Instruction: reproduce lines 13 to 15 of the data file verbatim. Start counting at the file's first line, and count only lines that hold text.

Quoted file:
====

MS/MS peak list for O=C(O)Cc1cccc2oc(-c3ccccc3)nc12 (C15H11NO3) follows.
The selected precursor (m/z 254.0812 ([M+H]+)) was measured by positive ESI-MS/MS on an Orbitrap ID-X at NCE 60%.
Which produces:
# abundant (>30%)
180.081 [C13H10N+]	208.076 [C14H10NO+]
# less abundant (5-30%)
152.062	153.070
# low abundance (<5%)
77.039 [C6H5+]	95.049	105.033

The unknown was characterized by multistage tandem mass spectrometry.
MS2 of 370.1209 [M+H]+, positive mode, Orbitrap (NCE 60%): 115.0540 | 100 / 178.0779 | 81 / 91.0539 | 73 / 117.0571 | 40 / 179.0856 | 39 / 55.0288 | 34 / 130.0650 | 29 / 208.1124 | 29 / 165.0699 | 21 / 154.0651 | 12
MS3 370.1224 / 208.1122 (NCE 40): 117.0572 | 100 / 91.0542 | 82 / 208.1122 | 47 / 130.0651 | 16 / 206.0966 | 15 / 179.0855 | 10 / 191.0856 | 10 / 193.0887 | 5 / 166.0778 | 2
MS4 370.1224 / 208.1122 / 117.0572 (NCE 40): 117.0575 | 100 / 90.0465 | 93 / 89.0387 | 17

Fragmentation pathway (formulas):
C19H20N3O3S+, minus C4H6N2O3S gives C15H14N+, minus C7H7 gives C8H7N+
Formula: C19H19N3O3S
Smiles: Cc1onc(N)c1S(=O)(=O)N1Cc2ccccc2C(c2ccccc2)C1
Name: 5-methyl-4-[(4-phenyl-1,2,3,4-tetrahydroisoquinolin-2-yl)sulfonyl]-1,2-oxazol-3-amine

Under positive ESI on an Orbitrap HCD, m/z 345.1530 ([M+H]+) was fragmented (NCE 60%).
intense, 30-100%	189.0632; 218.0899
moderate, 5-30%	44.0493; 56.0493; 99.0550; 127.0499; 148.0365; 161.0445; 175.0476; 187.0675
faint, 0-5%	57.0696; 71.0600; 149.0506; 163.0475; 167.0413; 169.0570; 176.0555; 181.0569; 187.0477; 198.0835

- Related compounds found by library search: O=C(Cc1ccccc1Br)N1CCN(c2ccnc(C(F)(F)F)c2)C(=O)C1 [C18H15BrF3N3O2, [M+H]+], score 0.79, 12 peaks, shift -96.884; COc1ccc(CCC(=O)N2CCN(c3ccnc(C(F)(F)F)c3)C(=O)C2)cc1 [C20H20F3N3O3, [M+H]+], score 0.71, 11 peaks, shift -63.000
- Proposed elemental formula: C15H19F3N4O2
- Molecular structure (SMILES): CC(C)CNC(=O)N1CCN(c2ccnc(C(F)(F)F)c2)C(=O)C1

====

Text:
MS4 370.1224 / 208.1122 / 117.0572 (NCE 40): 117.0575 | 100 / 90.0465 | 93 / 89.0387 | 17

Fragmentation pathway (formulas):
C19H20N3O3S+, minus C4H6N2O3S gives C15H14N+, minus C7H7 gives C8H7N+